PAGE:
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We hate it when books bombard us with all these ‘firsts’ and ‘lasts’ ever recorded in Philippine history. But commemorating the milestones in history doesn’t have to be a pain in the ass.
By and large, knowing more about our past is almost the same as discovering treasures that have long been shrouded in obscurity.
Listed down are some of the most fascinating “firsts” in the Philippines which remind us how rich and colorful our story has become.
Table of Contents
10. The Rocky Fellers.
First Filipino act to land a spot on the US Billboard Top 100 Chart.
Long before YouTube made a pop star out of Charice, Filipino musicians were already knocking Americans off their feet. Enter the name “The Rocky Fellers”—one of the earliest all-Filipino boy bands whose heart-stopping hit, “Killer Joe,” snagged the 16th spot on the prestigious Billboard Hot 100 back in 1963.
It’s not until Charice’s Pyramid ranked 8th overall a few years back that this feat was outdone by any Filipino—solo or group.
The Rocky Fellers was comprised of Doroteo “Moro” Maligmat and his four sons: Antonio, Junior, Eddie, and Albert. After being discovered by Stanley Kahn, The Rocky Fellers started to take America by storm with their chart-topping singles like “Killer Joe,” “Like the Big Guys Do,” and Neil Diamond compositions such as “Santa, Santa” and “We Got Love.”
The group’s international career was only cut short when the Beatles and the rest of the “British Invasion” bands dominated the music scene.
In 2007, Antonio Maligmat passed away at the age of 62 while Albert and Eddie Maligmat, the two youngest brothers, now live and, as of this writing, continue to share their music in Hawaii. As a tribute to their music, a compilation CD entitled “Look at Killer Joe Go” was released in the UK last 2001. (Image source)
9. 1932 Sweepstakes.
First government-conducted sweepstakes draw in the Philippines.
The year was 1932 and to bring in more funds for the Philippine Amateur Athletic Federation (PAAF), local authorities held the very first government-run sweepstakes draw in the Philippines. A newspaper even dubbed this lottery-cum-horse racing event as a “mammoth show” for all Filipino hopefuls to see.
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The event was a total success so the government decided to conduct another series of sweepstakes draws, but this time for the benefit of the Philippine Anti-Tuberculosis Society (now the Philippine Tuberculosis Society) and under the supervision of National Charity Sweepstakes.
8. Clarke’s Ice Cream Parlor.
First ice cream store in the Philippines.
Contrary to popular belief, it was Uncle Sam—not the Spaniards—who brought us the very first ice cream store in history.
Named after its owner, M.A. Clarke, the store was a candy shop, café, soda fountain, and ice cream parlor rolled into one. Built sometime in 1899, Clarke’s served a luscious, mouth-watering pink ice cream along Plaza Moraga on the south end of the Pasig River.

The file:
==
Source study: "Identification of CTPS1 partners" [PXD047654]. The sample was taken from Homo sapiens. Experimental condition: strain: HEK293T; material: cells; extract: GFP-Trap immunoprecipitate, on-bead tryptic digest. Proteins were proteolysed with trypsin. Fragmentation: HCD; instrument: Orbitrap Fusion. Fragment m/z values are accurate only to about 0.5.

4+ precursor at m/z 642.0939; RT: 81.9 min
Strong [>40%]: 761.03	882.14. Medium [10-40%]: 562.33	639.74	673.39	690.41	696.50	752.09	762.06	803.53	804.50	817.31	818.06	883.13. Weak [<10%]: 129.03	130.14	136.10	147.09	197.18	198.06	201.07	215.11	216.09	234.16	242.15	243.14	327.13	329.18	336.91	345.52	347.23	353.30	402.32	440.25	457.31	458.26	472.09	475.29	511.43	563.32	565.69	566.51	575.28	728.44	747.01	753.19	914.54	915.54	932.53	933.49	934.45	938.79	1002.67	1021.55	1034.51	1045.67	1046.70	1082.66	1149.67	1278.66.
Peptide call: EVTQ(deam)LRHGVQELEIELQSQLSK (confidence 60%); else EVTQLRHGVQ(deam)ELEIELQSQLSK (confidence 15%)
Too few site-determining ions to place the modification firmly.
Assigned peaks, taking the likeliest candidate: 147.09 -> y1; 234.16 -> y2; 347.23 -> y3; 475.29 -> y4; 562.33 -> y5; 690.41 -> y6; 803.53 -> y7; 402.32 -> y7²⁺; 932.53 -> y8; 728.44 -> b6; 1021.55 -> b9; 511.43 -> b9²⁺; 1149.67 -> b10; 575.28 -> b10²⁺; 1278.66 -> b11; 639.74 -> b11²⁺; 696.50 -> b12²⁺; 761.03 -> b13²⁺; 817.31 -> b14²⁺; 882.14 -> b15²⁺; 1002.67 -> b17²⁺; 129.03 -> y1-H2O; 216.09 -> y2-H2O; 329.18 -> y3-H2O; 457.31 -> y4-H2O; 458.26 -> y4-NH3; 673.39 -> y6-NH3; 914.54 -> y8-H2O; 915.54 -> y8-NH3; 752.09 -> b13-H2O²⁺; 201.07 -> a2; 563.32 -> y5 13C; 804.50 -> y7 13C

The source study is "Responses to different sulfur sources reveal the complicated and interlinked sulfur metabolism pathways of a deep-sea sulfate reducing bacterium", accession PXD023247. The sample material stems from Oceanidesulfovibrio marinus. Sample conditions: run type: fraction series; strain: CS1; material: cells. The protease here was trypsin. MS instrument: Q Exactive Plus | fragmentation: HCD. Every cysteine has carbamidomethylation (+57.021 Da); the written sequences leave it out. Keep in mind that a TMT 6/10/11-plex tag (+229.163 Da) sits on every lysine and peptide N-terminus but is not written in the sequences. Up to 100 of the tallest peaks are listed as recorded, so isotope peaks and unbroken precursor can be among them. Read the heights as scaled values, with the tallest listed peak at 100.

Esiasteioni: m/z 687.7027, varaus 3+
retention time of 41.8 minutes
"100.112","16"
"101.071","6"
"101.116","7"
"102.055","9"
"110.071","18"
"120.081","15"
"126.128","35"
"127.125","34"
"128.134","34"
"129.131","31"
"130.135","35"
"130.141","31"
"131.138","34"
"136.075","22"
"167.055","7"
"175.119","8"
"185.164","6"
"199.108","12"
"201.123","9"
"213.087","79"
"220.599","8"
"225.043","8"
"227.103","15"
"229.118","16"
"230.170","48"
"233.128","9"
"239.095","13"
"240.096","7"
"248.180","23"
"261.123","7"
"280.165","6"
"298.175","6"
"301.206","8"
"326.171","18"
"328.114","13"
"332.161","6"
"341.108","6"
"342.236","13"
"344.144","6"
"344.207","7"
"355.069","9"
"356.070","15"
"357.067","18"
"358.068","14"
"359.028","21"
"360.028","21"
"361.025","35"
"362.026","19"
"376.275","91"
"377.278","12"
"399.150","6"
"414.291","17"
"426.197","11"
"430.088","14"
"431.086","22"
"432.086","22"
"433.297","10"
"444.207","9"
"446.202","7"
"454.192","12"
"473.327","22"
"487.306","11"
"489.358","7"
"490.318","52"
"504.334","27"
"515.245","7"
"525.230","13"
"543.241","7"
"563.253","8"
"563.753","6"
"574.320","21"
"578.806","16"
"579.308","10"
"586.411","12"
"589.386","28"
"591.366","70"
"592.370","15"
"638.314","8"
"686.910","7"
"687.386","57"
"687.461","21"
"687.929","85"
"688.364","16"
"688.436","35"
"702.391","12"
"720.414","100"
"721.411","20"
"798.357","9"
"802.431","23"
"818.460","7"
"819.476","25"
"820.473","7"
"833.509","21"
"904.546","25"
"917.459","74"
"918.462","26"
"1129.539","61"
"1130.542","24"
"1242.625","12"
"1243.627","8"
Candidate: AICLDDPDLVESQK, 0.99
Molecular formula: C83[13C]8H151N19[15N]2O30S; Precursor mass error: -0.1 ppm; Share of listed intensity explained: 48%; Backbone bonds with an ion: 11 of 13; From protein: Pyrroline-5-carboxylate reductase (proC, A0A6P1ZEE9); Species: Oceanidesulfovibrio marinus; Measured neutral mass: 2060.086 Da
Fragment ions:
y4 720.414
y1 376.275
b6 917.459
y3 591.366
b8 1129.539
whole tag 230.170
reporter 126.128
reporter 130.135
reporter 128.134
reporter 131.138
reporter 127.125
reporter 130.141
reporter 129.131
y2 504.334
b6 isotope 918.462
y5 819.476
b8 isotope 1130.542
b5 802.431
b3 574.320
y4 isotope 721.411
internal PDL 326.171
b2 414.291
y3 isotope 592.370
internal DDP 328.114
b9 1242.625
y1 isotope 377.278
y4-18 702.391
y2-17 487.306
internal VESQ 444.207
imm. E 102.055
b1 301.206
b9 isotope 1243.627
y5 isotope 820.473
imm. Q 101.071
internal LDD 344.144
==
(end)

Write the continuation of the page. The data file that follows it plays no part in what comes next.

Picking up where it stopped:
Clarke’s Ice Cream is described as one of the foremost symbols of America’s influence in the country. The American Occupation brought us a “Modern Manila” where sophisticated parks, buildings, thoroughfares, and promenades opened to Filipinos a Westernized society they never saw before.
Later, Clarke’s ice cream—mostly made from tinned milk—was gradually replaced by a more cost-efficient but equally satisfying dessert: an ice cream made from carabao’s milk popularly known today as sorbetes. (Image source)
7. Gregorio “Joy” Dionisio.
First Filipino basketball player to score a basket in PBA history.
The name ‘Joy Dionisio’ will be forever celebrated as the first ever player to make the first shot in PBA (Philippine Basketball Association) history. The historical milestone happened on April 9, 1975, when a total of 18,000 fans roared within the Araneta Coliseum to see the PBA’s first nine teams play in action.
American import Cisco Oliver—best remembered in the classic Alaska milk commercial—started the game with a stepping violation. Dionisio was able to score 10 points for Concepcion Carrier but Mariwasa Noritake ruled the roost with 101-98, in a double-header that also witnessed Toyota outsmarting U-Tex, 105-101.
Other notable teams which comprised Asia’s first professional basketball association include Seven Up, Tanduay, True-Orange (SMC), CFC-Corp. and Crispa—which, along with Toyota, later started one of the most unforgettable rivalries in PBA history. (Image source)
6. Ramon D. Bagatsing.
First Manila mayor with disability and Indian-Filipino blood.
Dubbed as “The Incorruptible,” former Manila Mayor Ramon D. Bagatsing was at the forefront of anti-graft and corruption during his term. He was the longest serving Mayor of the city, holding the position from 1971 until 1986 (15 years).
Born on August 16, 1916 to a Filipina mother and an Indian-Punjabi father, Bagatsing is the first and only Indian-Filipino and disabled person to serve Philippine’s capital. He lost his left leg after sustaining a serious injury from the 1971 Plaza Miranda bombing and began to use an artificial leg since then.